Invisible footprints hiding since the end of the last ice age – and what lies beneath them – have been discovered by Cornell researchers using a special type of radar in a novel way.
The fossilized footprints reveal a wealth of information about how humans and animals moved and interacted with each other 12,000 years ago.
“We never thought to look under footprints,” explained paper lead author Thomas Urban, research scientist in the College of Arts and Sciences. “But it turns out that the sediment itself has a memory that records the effects of the animal’s weight and momentum in a beautiful way. It gives us a way to understand the biomechanics of extinct fauna that we never had before.”
The study, “3-D Radar Imaging Unlocks the Untapped Behavioral and Biomechanical Archive of Pleistocene Ghost Tracks,” published Nov. 11 in Scientific Reports.
The researchers examined the footprints of humans, mammoths and giant sloths in the White Sands National Monument in New Mexico. Using ground-penetrating radar (GPR), they were able to resolve 96% of the human tracks in the area under investigation, as well as all of the larger vertebrate tracks.
“But there are bigger implications than just this case study,” Urban said. “The technique could possibly be applied to many other fossilized footprint sites around the world, potentially including those of dinosaurs. We have already successfully tested the method more broadly at multiple locations within White Sands.”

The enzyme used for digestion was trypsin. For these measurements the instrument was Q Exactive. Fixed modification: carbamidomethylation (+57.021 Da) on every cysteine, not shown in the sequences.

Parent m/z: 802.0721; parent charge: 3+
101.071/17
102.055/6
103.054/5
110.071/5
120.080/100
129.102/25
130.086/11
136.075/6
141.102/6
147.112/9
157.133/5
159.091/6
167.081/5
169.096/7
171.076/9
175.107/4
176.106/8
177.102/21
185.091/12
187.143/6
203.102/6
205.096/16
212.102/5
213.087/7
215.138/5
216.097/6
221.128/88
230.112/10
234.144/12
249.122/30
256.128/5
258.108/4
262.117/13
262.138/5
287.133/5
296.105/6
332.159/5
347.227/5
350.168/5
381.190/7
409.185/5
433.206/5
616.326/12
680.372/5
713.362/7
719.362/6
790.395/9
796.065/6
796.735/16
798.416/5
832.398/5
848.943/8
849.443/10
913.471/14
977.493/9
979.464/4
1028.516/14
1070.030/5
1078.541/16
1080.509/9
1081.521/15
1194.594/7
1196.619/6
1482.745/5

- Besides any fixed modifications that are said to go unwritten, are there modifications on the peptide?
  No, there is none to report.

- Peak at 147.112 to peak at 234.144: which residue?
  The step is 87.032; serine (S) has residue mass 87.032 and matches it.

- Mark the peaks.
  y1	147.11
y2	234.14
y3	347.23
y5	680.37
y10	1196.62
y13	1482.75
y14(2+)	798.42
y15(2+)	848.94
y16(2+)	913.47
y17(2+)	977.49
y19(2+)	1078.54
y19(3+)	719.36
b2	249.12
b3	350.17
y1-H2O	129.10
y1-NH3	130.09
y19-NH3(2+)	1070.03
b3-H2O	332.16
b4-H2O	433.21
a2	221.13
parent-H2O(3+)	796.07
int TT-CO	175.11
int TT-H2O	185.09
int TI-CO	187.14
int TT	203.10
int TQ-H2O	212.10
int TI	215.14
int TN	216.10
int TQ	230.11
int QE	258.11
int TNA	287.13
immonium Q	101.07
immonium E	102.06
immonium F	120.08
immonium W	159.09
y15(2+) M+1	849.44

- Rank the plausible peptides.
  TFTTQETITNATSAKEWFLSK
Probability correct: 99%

While these “ghost” footprints can become visible for a short time after rain and when conditions are just right, “now, using geophysics methods, they can be recorded, traced and investigated in 3D to reveal Pleistocene animal and human interactions, history and mechanics in genuinely exciting new ways,” said co-author Sturt Manning, the Goldwin Smith Professor of Classical Archaeology and director of the Cornell Tree Ring Laboratory.
GPR is a nondestructive method that allows researchers to access hidden information without the need for excavation. The sensor – a kind of antenna – is dragged over the surface, sending a radio wave into the ground. The signal that bounces back gives a picture of what’s under the surface.
“The GPR response suggests that the substrate filling the prints holds more moisture than the surrounding sediment even under dry conditions, something that is evident when the tracks are excavated,” write the researchers. These effects on the sediments below and around the tracks provide information on the pressure and momentum of the foot and body making those tracks, which offers insight into the size and movement of the extinct trackmaker.
In addition to this biomechanical treasure trove of data, the GPR technique gives researchers a way to learn about what early humans did when they were not at a campsite or kill site, the two types of archaeological sites best known for this time period.
“The GPR technique gets us to the space in between [sites] and lets us see how people are tracking animals or moving around for other tasks of daily life,” Urban said. “There are very few footprint records of human-megafauna interactions. It’s really rare to have access to this kind of data from 12,000 or more years ago.”
Paper co-authors include Matthew Bennett, Matteo Belvedere and Sally Reynolds from Bournemouth University, United Kingdom; and David Bustos, Daniel Odess and Vincent L. Santucci from the U.S. National Park Service.
This story originally appeared in the Cornell Chronicle.
Stories also appeared in The Independent and Gizmodo.